It is unlikely that this next APEC Leaders Meeting in Vancouver will produce any significant outcomes. While some officials will likely be yawning out of boredom, citizens outside will be adamant about participatory mechanisms in APEC, as well as substantive change in its agenda.
There is talk that officials will discuss the liberalisation of commerce over the internet, the same way the APEC telecommunications declaration paved the way for a formal WTO agreement last year. But this seems unlikely given the recent climate of Southeast Asia. What seems more likely is a media intensive discussion about a potential “APEC fund” that could be set aside in case for member countries in case they get caught napping again.
If APEC is looking less relevant to policy makers, and dangerous to citizens, it seems only logical its focus should be shifted. After all, there is benefit in having such high level representation of countries like China, Indonesia, the United States, Japan, and Chile, among others, sitting together at the same table.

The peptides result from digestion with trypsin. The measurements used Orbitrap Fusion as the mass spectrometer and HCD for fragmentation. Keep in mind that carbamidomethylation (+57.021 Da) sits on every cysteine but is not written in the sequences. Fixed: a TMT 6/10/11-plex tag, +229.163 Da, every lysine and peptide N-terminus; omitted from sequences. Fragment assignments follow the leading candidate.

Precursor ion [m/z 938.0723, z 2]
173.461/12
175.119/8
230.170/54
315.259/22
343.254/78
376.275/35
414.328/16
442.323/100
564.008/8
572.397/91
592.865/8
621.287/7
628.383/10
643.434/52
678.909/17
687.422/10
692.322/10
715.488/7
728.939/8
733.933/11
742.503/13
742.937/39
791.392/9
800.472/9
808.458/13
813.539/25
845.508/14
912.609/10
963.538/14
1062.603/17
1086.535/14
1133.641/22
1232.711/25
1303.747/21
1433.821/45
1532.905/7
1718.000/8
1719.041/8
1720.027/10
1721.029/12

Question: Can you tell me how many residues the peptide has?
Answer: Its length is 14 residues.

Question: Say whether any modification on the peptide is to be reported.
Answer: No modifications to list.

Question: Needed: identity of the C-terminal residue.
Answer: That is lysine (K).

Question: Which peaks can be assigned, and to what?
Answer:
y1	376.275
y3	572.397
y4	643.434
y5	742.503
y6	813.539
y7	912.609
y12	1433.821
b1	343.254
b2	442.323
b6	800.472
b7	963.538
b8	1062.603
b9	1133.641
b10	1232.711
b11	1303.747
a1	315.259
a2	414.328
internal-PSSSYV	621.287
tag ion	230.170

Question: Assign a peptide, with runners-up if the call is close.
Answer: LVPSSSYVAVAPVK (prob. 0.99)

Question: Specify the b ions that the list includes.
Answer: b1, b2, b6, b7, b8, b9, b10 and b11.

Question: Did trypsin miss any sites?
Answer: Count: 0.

It seems a shame that the most memorable annual event at APEC is the photograph of the attending leaders lined up in one row, eighteen across, clad in a culturally appropriate garment, all grinning ruefully like school boys who dont know why they are smiling.
Surely important issues like the narcotics trade, the arms trade, the issue of migrant workers, are all well within the context of economic cooperation. And surely, it is only responsible to discuss trade and investment in the perspective of those who lose, as well as those who gain.
A flip side to the much touted age of globalisation, the widening gap between the rich and the poor must be addressed. On this point even Mohammed Mahathir and George Soros would agree. President of the World Bank James Wolfenson calls this the “challenge of inclusion.” Others call it dark side of capitalism.
If we accept that trade and investment does not take place in a vacuum, neither then should discussions about them disregard social and political ramifications.
As APEC treads water for the time being, policy makers should consider the opportunities. The diversity and informality at the APEC Leaders Meeting can be taken as a strength, not a weakness. But we must exercise our imagination and our commitment, not only for economic growth, but genuine regional development. If APEC could serve to promote such goals, perhaps people wouldnt be so bored, or so scared. And perhaps our memories of APEC would be of more than single photograph.